Category Archives: The Staple Dress

Okay, so would it suffice to say that I’m obsessed with the Staple Dress pattern by April Rhodes? I mean, I’ve made four now, and today’s post is showcasing my third. The dotted chambray is from Robert Kaufman’s stellar new line, Chambray Union. I want a bolt of this stuff! This time I included pockets, […]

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  • Oh, it’s wonderful!!ReplyCancel

  • Lucinda

    This is so lovely! Love the pattern, love the fabric! What a delightful detail to have the Liberty inside the pocket – that’s the joy of handmade . . . the fun added details:) I must check out that fabric – I could think of a hundred different things to sew from it!ReplyCancel

  • Melissa

    This is super cute! I love the pop of Liberty in the pockets and the neon stitching. I want this pattern now!ReplyCancel

  • […] one for my sister out of the solid chambray from Robert Kaufman’s Chambray Union. And like my last Staple Dress, I added bits of Liberty detail because nothing makes a garment more special than a little […]ReplyCancel

  • So so cute! I love your sewing :)ReplyCancel

  • Meredith, I am so happy that you like The Staple Dress.. you look gorgeous in it!! I love that top picture so much! I wonder if you’d mind me using it?! I am writing a little something about the pattern and all the lovely people who’ve made it.. I would love include you and of course a link to your site.
    Either way, thank you so much for your support! You are just lovely!!!ReplyCancel

    • That would be great, April! Thanks for your kind words. I LOVE this pattern!ReplyCancel

  • […] had wanted to make her a Staple Dress for a while, and when she let me know how much she loved my chambray version, I knew what I was going to do. For the Liberty trim on this dress, I used some premade bias tape […]ReplyCancel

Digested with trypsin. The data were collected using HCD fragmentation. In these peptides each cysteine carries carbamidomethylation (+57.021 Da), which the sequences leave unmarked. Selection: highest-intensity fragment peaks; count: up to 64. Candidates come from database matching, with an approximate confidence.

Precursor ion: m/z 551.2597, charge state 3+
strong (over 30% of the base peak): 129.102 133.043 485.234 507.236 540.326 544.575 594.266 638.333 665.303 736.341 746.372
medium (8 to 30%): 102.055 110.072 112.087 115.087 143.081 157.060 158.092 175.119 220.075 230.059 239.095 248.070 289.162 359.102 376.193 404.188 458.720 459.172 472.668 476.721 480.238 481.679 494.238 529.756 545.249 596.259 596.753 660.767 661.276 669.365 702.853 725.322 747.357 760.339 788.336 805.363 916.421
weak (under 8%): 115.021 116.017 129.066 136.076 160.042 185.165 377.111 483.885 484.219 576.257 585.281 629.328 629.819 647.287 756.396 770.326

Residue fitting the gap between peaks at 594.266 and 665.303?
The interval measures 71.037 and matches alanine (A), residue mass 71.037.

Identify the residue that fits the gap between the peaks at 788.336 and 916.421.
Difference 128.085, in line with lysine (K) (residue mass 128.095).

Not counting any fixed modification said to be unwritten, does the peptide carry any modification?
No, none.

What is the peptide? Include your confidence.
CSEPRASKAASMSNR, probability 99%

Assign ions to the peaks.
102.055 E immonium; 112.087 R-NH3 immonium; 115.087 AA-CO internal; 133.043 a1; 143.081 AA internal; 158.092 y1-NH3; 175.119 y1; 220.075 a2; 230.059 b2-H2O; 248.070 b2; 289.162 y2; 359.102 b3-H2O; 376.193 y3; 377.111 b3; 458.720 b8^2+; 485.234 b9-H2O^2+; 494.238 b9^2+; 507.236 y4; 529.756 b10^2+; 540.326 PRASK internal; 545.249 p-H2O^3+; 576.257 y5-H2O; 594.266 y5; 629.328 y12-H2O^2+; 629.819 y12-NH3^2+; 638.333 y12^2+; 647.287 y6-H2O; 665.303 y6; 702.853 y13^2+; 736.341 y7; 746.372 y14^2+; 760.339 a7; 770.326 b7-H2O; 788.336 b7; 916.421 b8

• Sarah

    I love this dress and this fabric and your personal touches! I love all of the Staple dresses you’ve made, and I was so inspired that I made a Staple dress of my own in similar chambray fabric. But I have one question- I think I made the wrong (too big) size as the fabric billows out above the waist. Do you think the placement of the top row of shirring affects this? I’m just wondering how to fix this with my next version, other than going a size (or maybe two) down. Sorry, I know you’re not the pattern designer but you’ve been so successful every time you’ve made this pattern! Thank you!ReplyCancel

    • I kept the shirring in the same place. The one thing I did change, however, was the waistline. I felt that it [the dress in general] was quite large. So I cut about an inch off the pattern where the waist is the smallest part, and graded that line out to eventually meet with the regular size. After doing that with one piece, I did the same for the other piece so the lines would match up on the front and back pieces. For me, that helped it to fit perfectly. I would think if you have a high waist and don’t have a need for there to be as much room between the neckline and shirring, you could simply move up where the waistline is and raise the shirring so there’s not as much fabric hanging over the waist. Does any of that make sense? I’m seeing it in my head, but I’m not sure how clearly I’m explaining it.ReplyCancel